At the SEC's November 8 Roundtable on Measurement Uncertainty
, the first in a series of roundtables on emerging issues making up SEC's Financial Reporting Series
, representatives of the SEC, FASB and PCAOB heard a range of views from investors, preparers, analysts, auditors and others. Among the panelists
were the Chair andVice Chair of FEI's Committee on Corporate Reporting, Lorretta Cangialosi and Gary Kabureck (speaking in their personal capacity, not on behalf of FEI).
In this initial post on the SEC's roundtable, I am going to highlights some remarks by Prof. Stephen Penman of Columbia University, who called for the separation of, in essence, more factual information to be provided in the financial statements themselves, with more 'speculative' information provided in the footnotes and disclosures thereto. I'm also going to highlight some remarks by Pinto Suri, Senior Analyst, Flaherty & Crumrine. Both Penman and Suri, in my view (please see the disclaimer posted on the right side of this blog
), strike me as the kind of people who would not be afraid to point out if the emperor had no clothes. Witness Suri's observation that: "Fair Value is neither 'fair,' nor 'value.'" Read more of Penman and Suri's and others' remarks below, and watch for more highlights from the roundtable in subsequent blog posts.
The importance of the SEC's Financial Reporting Series was underscored by the fact that SEC Chairman Mary L. Schapiro and most if not all of the commissioners were present as observers at the roundtable, with the SEC Chairman making brief opening remarks.
The SEC's Chief Accountant, Jim Kroeker, further crystallized the objective of the roundtable after some of the panelists made introductory remarks as follows:
"Getting back to what do investors want and how do they use it... tradeoffs of providing more forward-looking, or results of, analyses of future transactions, seem to hit upon what accountants used to call the tradeoff between relevance and reliability, something may be more reliable if I put it on the books at cost, but is that more relevant? Getting to the heart of those issues would be very helpful for us."
Stephen Penman, of Columbia University, made remarks that were echoed by a number of other panelists:
"I think investors look for certainty in the accounts, and it’s all a question about handling your uncertainty. I think in the fundamental tradition, Benjamin Graham would say, ‘understand what you know, and separate from speculation; and when you accountants do your work, don’t mix speculation with what you know, because I need an anchor in the financial statements to build on, leave the speculation to me.’"
"For example, do I want to fair value core deposits, because I want a balanced book with the mortgage loans? Well, that’s a lot of speculation, and it gives me an income statement which is just changes in estimates, and I lose my anchor. I’m trying to get something, in terms of information, the fair value of core deposits, but I’m going to destroy information that I can anchor on. I think this is the objectivity aspect of that, and of course this is the issue of the day, the extent to which you want to deal with uncertainty in the accounts, vs. in disclosures and footnotes, and where you draw that line."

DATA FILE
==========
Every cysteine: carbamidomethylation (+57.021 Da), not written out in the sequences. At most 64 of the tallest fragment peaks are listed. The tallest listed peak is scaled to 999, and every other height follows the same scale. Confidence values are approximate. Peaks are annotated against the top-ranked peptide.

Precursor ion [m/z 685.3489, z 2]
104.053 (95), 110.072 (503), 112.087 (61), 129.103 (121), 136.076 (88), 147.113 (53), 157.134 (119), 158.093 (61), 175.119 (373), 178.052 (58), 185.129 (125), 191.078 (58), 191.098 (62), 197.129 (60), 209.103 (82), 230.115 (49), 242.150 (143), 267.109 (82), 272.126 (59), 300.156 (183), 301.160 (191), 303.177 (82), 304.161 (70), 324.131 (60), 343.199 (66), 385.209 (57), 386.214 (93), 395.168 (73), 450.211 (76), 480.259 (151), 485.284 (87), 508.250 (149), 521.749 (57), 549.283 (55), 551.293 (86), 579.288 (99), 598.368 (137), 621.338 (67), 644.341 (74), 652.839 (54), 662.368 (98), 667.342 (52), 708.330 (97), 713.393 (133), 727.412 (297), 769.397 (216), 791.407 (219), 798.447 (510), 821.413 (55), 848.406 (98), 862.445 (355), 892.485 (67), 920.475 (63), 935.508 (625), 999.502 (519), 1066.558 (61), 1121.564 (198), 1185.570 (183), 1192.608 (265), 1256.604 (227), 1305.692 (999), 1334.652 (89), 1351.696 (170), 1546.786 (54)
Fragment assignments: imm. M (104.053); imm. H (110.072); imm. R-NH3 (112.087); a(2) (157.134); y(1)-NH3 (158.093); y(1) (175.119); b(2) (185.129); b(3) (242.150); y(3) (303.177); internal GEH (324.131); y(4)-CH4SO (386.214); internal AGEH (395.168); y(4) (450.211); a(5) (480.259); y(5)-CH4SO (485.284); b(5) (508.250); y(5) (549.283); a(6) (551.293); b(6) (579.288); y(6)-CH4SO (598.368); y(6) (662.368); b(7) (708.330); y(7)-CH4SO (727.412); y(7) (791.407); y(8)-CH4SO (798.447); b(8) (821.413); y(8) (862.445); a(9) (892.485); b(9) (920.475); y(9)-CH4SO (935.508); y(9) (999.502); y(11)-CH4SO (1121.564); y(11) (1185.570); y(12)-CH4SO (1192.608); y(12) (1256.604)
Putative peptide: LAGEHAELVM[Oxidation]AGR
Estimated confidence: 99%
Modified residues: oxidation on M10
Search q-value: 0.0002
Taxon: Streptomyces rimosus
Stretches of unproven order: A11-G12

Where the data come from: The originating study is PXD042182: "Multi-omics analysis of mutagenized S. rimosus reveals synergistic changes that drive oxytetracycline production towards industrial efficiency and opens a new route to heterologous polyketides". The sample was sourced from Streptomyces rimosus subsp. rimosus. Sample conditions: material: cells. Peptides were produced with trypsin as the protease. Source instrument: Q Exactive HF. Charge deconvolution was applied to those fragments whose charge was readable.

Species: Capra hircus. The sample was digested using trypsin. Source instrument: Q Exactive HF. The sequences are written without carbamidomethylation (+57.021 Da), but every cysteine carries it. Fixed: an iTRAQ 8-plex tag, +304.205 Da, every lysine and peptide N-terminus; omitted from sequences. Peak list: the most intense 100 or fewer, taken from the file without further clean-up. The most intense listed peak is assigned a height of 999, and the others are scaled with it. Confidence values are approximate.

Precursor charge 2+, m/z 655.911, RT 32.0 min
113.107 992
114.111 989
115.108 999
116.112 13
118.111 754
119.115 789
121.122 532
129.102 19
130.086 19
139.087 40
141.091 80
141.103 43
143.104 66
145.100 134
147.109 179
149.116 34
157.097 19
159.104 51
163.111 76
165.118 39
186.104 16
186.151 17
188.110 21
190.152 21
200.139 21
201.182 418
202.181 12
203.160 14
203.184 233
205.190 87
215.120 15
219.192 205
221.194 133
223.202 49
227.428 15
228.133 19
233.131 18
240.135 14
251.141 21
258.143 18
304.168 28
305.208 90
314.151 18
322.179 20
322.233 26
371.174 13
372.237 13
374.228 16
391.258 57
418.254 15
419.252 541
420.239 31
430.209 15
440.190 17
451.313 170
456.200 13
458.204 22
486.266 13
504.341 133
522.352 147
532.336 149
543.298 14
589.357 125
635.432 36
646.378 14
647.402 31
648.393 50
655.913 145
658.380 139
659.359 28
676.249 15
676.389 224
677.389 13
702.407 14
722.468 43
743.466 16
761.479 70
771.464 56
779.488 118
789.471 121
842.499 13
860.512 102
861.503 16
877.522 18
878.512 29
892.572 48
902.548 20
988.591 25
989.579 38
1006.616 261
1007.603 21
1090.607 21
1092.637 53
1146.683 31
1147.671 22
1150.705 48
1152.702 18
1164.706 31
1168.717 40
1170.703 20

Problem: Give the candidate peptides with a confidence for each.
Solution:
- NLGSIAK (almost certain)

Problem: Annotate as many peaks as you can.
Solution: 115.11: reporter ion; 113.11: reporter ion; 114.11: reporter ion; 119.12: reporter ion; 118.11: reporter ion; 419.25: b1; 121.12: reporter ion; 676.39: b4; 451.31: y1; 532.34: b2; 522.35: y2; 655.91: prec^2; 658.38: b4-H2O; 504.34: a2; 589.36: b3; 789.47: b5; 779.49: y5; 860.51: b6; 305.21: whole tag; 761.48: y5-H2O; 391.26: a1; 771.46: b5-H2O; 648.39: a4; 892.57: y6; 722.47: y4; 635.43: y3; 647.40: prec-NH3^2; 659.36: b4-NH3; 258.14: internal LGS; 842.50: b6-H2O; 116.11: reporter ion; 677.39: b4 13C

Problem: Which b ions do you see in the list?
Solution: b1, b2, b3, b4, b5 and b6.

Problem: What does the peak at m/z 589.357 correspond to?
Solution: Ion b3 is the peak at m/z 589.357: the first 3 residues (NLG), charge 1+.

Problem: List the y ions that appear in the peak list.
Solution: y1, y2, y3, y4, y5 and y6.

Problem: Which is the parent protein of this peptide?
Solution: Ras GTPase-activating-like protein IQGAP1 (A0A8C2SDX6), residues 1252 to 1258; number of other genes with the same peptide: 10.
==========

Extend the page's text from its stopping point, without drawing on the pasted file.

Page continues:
Pinto Suri, Senior Analyst at Flaherty & Crumrine, concurred with Penman and made some significant points:
"I think that is the issue of the day, when we look across the financials landscape, you’ve got two major industries, banks and insurance companies. In one, you’ve still got a measure of amortized cost and a level of stability in the accounts; as an investor, what is most useful, is to be able to have a contrast, it’s the asymmetry of information that drives an investment decision; you have a management view of a base case of what they think it takes to remain a going concern, that’s important.
"What we are seeing in the new, upcoming proposals, particularly for insurance contracts , as well as to an extent even for financial instruments, challenges that very proposition.
"I think this asset-liability view, in our view, is far from settled, theoretically, and practically speaking, I think it leaves us at a great disadvantage, not only because of volatility, but because you get marks like own credit, so, my liability Fair Value has dropped, why has it dropped, it dropped because the market thinks the value of my assets has dropped, so I’m about to go bankrupt, but I book a four billion dollar gain?
"I think it defies credibility to have accounting like that flow thru, and, it’s not a question of adjusting it out, when you see accounting like that and you can’t trace it thru the financial statements, in the footnotes, that really reduces confidence, and it’s that confidence that then shows up in cost of capital, in reallocation out of particular other sectors, and that’s something that should be given some thought to."
[In a reference that apparently related to proposals such as the IASB’s proposed accounting for insurance contracts, and other proposals on deck at FASB and the IASB, Suri added]:
"Putting on a façade of mathematical precision, whether its probability weighted estimates, or confidence intervals, or anything like that, I am reminded of Lotfi A. Zadeh , the founder of fuzzy logic, the principle of incompatibility: ‘as a system’s complexity increases, meaningful statements lose precision and precise statements lose meaning.’ I think that would be… because as we start putting on all kinds of mathematical constructs on things that are inherently uncertain, you will just open up to more lack of confidence down the road.